The fourth benefit of the volume is that many of the chapters suggest topics that merit additional investigation. One topic is the memory of abolition. Inose discusses abolition and memory, specifically how people in Great Britain commemorated the anniversary of the bicentenary of the abolition of the slave trade. In 1907, the centenary of the abolition of the slave trade, Britons crafted a narrative emphasizing the humanitarian motivations of abolition. This narrative made abolition "the act of a humane, benevolent and self-sacrificing British people" (53). In contrast, 2007, the bicentenary, was marked by apologies for British participation in the slave trade and a recognition of the British role in slavery and the slave trade. Peabody scrutinizes the diverse ways France wrestles with its colonial past. One French discourse suggests emancipation was a benevolent act bestowed by the French state upon slaves. This discourse tracks with the humanitarian narrative Inose identified. However, another discourse emphasizes the primary role of the slaves in securing their freedom. Tanaka-Van Daalen, in addition, describes a "slow and lukewarm process towards abolition" among the Dutch. This, no doubt, "lies at the root of the half-hearted acknowledgement and interest in the Netherlands in its slave trade and slavery" (75). These three chapters highlight the contested nature of the memory of abolition as well as the different uses to which it is put by modern audiences. Historians have considered the memory of abolition in other regions of the world. One could well envision a collection of essays or a monograph devoted to abolition and memory. In sum, we need a lot more work on the memory of abolition, and some of these chapters suggest strategies for how such a history could be written.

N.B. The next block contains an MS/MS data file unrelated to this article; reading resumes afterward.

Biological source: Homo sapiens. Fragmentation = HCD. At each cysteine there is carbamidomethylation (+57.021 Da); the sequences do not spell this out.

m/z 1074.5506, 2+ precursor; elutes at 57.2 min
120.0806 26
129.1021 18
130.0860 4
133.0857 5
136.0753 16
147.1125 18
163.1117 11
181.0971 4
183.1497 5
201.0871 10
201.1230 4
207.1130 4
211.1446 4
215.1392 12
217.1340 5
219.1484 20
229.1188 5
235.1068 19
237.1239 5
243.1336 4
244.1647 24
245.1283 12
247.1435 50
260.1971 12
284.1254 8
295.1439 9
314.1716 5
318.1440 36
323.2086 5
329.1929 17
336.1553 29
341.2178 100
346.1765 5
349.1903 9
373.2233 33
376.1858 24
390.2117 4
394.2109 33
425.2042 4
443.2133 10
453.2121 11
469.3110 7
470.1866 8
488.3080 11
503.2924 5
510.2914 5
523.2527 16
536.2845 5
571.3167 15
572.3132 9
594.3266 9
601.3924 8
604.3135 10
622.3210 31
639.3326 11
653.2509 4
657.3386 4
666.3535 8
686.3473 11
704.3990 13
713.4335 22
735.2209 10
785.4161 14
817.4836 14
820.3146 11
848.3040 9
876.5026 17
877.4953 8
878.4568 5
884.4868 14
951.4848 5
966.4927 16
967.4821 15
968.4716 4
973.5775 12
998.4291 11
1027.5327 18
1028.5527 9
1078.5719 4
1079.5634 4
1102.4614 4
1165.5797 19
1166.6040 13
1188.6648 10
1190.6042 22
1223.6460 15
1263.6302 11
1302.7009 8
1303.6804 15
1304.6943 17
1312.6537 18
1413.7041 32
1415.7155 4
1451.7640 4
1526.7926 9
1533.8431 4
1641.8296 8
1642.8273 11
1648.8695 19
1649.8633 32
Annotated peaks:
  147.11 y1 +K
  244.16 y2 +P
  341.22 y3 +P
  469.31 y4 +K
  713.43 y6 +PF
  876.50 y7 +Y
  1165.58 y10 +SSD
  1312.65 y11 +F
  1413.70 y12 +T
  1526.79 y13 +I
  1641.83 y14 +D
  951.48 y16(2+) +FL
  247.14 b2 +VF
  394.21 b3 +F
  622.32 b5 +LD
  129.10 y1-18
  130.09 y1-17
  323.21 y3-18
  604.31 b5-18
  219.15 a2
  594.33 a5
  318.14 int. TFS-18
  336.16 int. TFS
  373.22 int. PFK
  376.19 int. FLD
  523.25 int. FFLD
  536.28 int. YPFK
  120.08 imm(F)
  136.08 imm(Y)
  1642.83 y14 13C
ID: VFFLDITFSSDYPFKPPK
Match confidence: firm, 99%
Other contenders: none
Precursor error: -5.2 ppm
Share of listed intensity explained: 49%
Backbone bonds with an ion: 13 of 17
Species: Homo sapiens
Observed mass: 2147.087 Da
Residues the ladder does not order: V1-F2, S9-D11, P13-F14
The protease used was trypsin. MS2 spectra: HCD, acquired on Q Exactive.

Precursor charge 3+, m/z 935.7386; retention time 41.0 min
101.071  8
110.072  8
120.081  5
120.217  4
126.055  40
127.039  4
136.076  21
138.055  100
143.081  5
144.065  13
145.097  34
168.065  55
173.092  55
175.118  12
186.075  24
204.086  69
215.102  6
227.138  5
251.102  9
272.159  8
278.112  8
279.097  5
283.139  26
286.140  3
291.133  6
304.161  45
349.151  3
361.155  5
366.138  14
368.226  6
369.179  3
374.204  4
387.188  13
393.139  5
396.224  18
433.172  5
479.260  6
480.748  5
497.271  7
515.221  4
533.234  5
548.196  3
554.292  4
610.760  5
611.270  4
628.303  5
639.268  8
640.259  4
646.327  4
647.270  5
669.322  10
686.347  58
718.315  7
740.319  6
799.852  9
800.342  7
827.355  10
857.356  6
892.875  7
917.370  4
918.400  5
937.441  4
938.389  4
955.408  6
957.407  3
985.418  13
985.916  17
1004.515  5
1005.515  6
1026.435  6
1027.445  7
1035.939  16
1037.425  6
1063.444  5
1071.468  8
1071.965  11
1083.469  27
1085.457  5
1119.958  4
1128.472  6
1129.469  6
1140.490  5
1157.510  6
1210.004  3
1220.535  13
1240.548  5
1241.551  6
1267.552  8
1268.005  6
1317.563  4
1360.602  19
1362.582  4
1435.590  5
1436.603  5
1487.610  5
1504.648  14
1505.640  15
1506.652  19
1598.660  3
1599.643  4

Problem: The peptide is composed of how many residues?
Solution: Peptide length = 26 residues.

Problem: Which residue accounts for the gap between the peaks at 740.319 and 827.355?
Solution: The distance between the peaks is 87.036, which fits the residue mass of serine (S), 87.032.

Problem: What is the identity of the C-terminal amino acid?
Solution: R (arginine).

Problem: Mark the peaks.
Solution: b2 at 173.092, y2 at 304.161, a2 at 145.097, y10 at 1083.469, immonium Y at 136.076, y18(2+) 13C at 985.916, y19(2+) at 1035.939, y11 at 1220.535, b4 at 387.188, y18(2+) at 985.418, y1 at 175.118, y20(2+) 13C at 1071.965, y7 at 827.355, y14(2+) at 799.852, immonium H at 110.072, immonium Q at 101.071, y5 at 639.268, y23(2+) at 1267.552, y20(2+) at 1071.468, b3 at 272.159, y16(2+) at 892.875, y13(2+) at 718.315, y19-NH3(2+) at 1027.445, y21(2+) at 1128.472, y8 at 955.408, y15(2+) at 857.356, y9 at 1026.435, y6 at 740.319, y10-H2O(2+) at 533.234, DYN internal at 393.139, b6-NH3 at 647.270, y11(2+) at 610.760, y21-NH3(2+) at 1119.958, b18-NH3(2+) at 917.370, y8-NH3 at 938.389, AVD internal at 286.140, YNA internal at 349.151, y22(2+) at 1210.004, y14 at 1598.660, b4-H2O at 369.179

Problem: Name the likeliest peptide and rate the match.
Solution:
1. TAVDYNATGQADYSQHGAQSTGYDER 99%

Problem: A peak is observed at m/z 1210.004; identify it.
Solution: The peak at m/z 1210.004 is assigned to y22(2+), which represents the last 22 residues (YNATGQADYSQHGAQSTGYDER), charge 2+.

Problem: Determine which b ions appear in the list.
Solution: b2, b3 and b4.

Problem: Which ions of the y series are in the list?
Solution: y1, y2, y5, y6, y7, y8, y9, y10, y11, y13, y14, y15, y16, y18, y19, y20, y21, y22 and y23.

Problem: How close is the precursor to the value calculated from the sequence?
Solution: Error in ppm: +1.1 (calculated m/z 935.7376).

The chapters in this volume, read together, suggest other themes as well, most dealing with how abolitions actually took place. For one, did abolition come through violence on the part of enslaved people, state action, or some combination of the two? Were masters compensated for their slaves? Did freed slaves have to pass through an apprenticeship period? Did elites participate in abolition or reject it? Was abolition a struggle between metropole and colony or between different colonial interests? What was the relationship between abolitionism and imperialism? We know some of the answers to some of these questions for some countries and regions of the world. However, this volume should prompt people to think transnationally and globally about these questions. When Suzuki writes that this volume "shows the complex dynamics of abolition, in which local and global contexts as well as the past and the present were entangled" (11), he is correct. However, despite all the ink that has been spilled on the subject, there is a great deal more to say about the complex dynamics of a vital movement.

     All things considered, this is an interesting volume, not least because the individual chapters suggest a variety of ideas other historians could and should pursue. This volume is not without certain problems. The quality of the individual chapters varies greatly. In addition, Suzuki's introduction rather understates the large body of comparative work on slavery, emancipation, and abolition. In point of fact, the Americas as a whole, are generally, although not completely, absent from this volume. Given the prominence of Britain and France, this omission is puzzling. On the other hand, to give credit where credit is due, this volume is well-made for upper-division undergraduate and graduate seminars and should spur conversations among scholars about this fascinating globally shared experience.

Evan C. Rothera is a doctoral candidate in the Department of History at The Pennsylvania State University. He can be reached at